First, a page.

Dad and I got up at 4:00 (in the morning...) and drove over to Erica and Joel's.  We followed Joel to the river, witnessing most of the total lunar eclipse (which was cool because the moon was huge), and later the sunrise.  We parked our car at the pick-up spot and we all drove with Joel to the boat slide.  We got into the river and started floating.

When we got to a good spot to stop, Joel taught us how to fish for Steelhead.  On one of the last practice casts, we hooked a fish!  Dad reeled it in, Joel explained why we wouldn't keep it (I can't remember if it was wild, or already spawned and its way back to the ocean - in which case, it was skinny and no good), then expertly removed the hook and let it go.  We caught a little cutthroat trout next, which we also let go.  Then we headed down the river.

It took a while to really get the hang of it all - it's been a long time since either of us had been fishing, and Dad's not used to Steelhead fishing tactics - but we got better as we went along.  All in all, we spent ten or eleven hours on the water** and caught 14 fish (and landed 8 of them).  We didn't keep any (same reasons we let the first one go), but we certainly had a lot of fun.  I was relieved to find that fighting in a Steelhead wasn't as hard on my hands as I thought it would be, thanks no doubt to Joel's instructions on how to brace the pole.

We watched the sun set driving back, witnessing a blood moon, if I'm not mistaken.  Again, it was quite large - really cool looking.  We got back to my place at around 9:00 pm.  That's a long day.

Needless to say I slept quite well Saturday night (and for quite a long time).  I'm still not fully recovered, lol.

Sunday was Easter!  I slept in as much as I could, then went to church.  It was a really nice service, and we sang a few hymns mixed in with the praise songs, which I enjoyed - I love some of those wonderful hymns.  We sang Christ the Lord is Risen Today, among others - one of the greats.  One of the couples in the church gave their testimony as well, which was really good to hear.

After church I went over to Aunt M and Uncle B's house.  I got to hang out with them and catch up with my cousin Kevin and see his kids.  We had bacon and waffles with strawberries and plenty of candy.  Eventually I went home to finish my weekend homework.  Then I went to Barnes and Noble - also for homework!

You see, in my Children's Book Publishing class, part of our homework is to read a bunch of children's books - picture books, easy readers, chapter books, and middle grade, and assess them.^  So I went to look at some picture books.  I read (or started reading) several before I found one worth keeping.  It's called When a Dragon Moves In,*^ by Jodi Moore and illustrated by Howard McWilliam, and it is excellent.  I loved it - so much fun.  So I bought it!  I'll give it to my nephews, because it's a great book.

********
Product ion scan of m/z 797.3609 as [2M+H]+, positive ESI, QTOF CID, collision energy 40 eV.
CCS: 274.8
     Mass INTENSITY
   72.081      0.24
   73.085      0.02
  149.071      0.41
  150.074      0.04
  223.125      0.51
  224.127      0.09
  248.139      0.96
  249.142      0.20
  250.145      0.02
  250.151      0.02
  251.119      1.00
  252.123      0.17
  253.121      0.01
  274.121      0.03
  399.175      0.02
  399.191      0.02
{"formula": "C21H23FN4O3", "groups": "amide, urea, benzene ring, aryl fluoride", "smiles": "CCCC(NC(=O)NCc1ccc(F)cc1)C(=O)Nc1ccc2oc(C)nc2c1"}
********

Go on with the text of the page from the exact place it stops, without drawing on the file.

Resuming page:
The artwork really captures the imaginative spirit of this book!

Because I was at Barnes and Noble, and because I am me, I also got a few more middle grade books - including the newest Penderwicks installment by Jeanne Birdsall - The Penderwicks in Spring.  I can't wait to read it - I love the Penderwick books.  I almost never buy middle grade books in hardcover,**^ but I make an exception for the new Penderwick stories.

And that was pretty much my weekend.  Loved it.

*I am not at liberty to reveal which river.

**My body thought I was on the boat for the rest of the night - laying on my mattress felt a little like a water bed.

^This is homework?!

*^Looks like another one's coming out in the fall: When a Dragon Moves in Again.

**^I wait for them to come out in paperback a year later because they're so much cheaper.

Friday, April 3, 2015

Friday Report: Many Splendid Things

First, let me interrupt this blog post before it begins properly and tell you that I'm having a week-long sale on my poetry book (April 3-9).  Use this discount code ( 9VG8LSGT ) and get 10% off!  Pretty snazzy.

Anyway!  The first week of the new term is over, and I am liking it.  Here's what went down:

1.  I'm happy with my classes.  I figured out how to do my homework for Publishing Lab, I'm enjoying writing exercises and short stories in my Fiction Writing class, I'm having fun reading and writing poetry in my Poetry Writing class, and I absolutely LOVE my Children's Book Publishing class.  Love.*

2.  I bought a couple of LEGOs to complete my arctic City sets.**

The ship, which was the first set I got last year.

The base camp (plus pieces from the ship set) that I just got.

The outpost, with the helo from the base camp set, that I just got.

The ship's captain and ship's helo pilot having coffee.